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No to The Voice is not no to change

Vote YES
Many Australians are saddened by the failure of the referendum to recognise this land’s First Nations people in the constitution

Vote YES Australia

Many Australians are saddened by the failure of the referendum to recognise this land’s First Nations people in the constitution by establishing a permanent Aboriginal and Torres Strait Islanders Voice to Parliament.

Many more Australians are relieved; it was a resounding result, with almost six-in-10 voting No.

That is indeed cause for sadness, because of the message it can be seen to send to First Nations people and to the rest of the world.

But we should resist despair. Two positive things emerged during what was nevertheless a bruising campaign, one that will reverberate in our communities in ways we cannot yet know, but which we can influence.

First, and most important, it is clear the rejection of the referendum question does not mean most Australians are indifferent to the plight of First Nations people. On the contrary, the referendum revealed widespread desire to close the gaps.

Only four of the 19 official targets monitored by the Productivity Commission are on track to be met: preschool enrolment, youth detention, employment, and land subject to Aboriginal and Torres Strait Islander people’s legal rights or interests.

The second is that the referendum process increased awareness of the problems and the need for reform. The No vote was not a status quo vote. It was a vote against The Voice as the best way, the best model, to progress from a situation no-one considers fair.

In an editorial on our front page ahead of the vote, I said Australians would make history last weekend. And some might feel our nation is on the wrong side of history on this. But, again, that would risk misinterpreting the result as a rejection of reform per se.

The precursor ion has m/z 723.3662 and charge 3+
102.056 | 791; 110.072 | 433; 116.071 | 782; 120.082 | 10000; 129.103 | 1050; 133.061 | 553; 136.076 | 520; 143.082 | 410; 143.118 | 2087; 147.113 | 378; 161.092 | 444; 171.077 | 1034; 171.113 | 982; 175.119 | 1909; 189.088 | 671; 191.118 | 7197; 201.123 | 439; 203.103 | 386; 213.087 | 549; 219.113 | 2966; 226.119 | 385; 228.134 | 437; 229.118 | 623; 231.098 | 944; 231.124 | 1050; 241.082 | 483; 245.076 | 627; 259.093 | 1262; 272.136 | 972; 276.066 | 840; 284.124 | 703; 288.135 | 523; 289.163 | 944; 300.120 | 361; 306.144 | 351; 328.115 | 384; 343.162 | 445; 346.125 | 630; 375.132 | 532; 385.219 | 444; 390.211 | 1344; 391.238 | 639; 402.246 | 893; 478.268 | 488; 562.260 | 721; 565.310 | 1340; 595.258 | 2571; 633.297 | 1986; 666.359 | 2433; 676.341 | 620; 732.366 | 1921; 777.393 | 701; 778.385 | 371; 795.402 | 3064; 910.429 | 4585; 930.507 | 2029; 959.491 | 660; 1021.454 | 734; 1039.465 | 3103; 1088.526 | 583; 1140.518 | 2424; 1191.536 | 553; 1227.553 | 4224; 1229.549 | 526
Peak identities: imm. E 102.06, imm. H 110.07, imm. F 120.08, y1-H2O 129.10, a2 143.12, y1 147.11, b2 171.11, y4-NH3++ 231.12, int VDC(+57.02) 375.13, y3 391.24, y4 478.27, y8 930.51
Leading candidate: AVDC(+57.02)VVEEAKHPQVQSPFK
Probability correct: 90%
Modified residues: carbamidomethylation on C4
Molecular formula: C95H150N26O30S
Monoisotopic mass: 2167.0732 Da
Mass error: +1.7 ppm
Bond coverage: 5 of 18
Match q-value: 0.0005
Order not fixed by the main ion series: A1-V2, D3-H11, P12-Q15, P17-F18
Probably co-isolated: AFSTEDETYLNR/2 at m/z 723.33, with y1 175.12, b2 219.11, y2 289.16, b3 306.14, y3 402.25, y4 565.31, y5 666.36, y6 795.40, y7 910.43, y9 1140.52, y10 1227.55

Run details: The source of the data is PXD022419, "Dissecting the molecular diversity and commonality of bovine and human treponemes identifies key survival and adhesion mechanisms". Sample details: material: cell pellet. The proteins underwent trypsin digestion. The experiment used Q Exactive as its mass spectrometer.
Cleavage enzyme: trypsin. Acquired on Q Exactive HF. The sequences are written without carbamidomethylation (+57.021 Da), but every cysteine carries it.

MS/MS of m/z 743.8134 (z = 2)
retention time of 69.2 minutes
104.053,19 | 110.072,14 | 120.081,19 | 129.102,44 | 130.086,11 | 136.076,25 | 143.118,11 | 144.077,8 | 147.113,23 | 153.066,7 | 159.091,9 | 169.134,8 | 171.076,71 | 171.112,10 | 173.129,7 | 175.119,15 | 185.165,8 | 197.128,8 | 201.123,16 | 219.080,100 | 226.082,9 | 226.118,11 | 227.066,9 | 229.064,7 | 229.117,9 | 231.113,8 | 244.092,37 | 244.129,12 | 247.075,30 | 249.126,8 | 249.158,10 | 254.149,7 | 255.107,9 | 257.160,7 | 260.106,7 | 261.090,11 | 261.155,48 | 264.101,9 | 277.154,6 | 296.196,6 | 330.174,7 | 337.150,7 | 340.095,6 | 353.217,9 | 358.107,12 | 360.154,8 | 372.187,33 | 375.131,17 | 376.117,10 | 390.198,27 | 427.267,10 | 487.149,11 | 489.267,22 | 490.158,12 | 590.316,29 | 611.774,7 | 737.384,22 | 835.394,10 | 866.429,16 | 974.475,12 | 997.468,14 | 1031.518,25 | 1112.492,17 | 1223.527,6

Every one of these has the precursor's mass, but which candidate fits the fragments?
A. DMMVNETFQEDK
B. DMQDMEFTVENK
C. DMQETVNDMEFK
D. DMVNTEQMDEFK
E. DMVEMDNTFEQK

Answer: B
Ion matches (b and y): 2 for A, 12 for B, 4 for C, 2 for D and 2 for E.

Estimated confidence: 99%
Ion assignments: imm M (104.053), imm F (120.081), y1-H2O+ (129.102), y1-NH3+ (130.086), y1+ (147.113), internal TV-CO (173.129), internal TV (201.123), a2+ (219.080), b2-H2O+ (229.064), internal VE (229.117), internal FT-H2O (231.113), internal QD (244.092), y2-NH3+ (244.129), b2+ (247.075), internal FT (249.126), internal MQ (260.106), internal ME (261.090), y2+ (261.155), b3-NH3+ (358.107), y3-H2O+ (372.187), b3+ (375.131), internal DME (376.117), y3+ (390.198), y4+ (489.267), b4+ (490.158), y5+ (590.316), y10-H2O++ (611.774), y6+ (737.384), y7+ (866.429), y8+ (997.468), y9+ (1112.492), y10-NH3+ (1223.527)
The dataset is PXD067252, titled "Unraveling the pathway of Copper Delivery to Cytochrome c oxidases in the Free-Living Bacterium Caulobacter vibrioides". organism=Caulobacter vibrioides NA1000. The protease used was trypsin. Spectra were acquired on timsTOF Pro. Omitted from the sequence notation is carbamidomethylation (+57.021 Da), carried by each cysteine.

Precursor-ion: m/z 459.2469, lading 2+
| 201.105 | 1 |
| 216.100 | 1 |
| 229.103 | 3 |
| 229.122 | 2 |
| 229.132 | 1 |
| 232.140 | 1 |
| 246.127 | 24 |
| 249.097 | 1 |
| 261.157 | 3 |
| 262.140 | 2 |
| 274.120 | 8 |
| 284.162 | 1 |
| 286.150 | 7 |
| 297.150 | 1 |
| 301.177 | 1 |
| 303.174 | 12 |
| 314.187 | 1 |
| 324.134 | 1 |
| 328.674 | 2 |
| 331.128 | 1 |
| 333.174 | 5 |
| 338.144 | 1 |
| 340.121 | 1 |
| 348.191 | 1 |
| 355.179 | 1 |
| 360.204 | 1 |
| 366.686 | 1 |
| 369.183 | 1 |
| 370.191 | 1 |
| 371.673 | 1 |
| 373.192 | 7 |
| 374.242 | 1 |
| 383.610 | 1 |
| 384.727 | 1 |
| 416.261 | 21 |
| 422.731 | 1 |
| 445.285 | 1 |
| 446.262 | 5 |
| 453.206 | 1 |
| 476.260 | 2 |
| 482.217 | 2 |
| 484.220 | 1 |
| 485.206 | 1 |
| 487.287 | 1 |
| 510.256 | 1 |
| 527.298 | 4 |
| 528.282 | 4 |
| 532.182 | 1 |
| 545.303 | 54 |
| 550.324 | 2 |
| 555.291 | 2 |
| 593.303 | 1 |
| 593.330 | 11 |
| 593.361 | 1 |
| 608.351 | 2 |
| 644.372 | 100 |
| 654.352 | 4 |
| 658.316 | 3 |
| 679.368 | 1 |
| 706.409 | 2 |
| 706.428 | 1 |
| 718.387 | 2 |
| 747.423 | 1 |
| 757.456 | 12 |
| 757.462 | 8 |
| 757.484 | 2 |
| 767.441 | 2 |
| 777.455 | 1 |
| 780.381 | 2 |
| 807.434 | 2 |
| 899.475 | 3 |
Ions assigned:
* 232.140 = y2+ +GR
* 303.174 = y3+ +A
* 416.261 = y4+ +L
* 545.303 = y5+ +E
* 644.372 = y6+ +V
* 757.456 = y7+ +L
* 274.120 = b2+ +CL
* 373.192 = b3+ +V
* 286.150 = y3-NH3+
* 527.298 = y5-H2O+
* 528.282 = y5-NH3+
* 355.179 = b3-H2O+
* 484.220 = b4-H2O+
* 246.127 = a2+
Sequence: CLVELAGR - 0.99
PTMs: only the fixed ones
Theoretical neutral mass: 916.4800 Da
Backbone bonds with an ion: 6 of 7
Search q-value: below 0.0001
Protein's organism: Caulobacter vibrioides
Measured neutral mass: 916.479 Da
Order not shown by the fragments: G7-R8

It’s not. We know that. What happened is we made history by ignoring history’s lessons. This was Australia’s 45th referendum since federation, of which only eight have succeeded. Each of those had bi-partisan support.

It is disappointing the Yes case did not make sure support was locked in before going to the vote.

Ultimately this is about humanity. We are united by so much more than divides us.

There is an uplifting thing called The Overview Effect. It is what sometimes happens when a person views earth from space.

Research released in 2016 showed “the most prominent common aspects of the astronauts’ experience were appreciation and perception of beauty, unexpected and even overwhelming emotion, and an increased sense of connection to other people and the Earth as a whole’’.

We can listen to each other’s voices. As the team at WomenCAN Australia knows and lives, much progress in driven from the ground up by hearing and responding to the people with knowledge and solutions derived from experience in their communities.

Consensus has emerged that, one way or another, these voices need to be heard. And then acted upon. Change is not optional on these issues, it is compelled by evidence, and we can produce reform that is enlightened, decent, and respectful.

On that, Australians agree.

Go well, Mikaela and the team.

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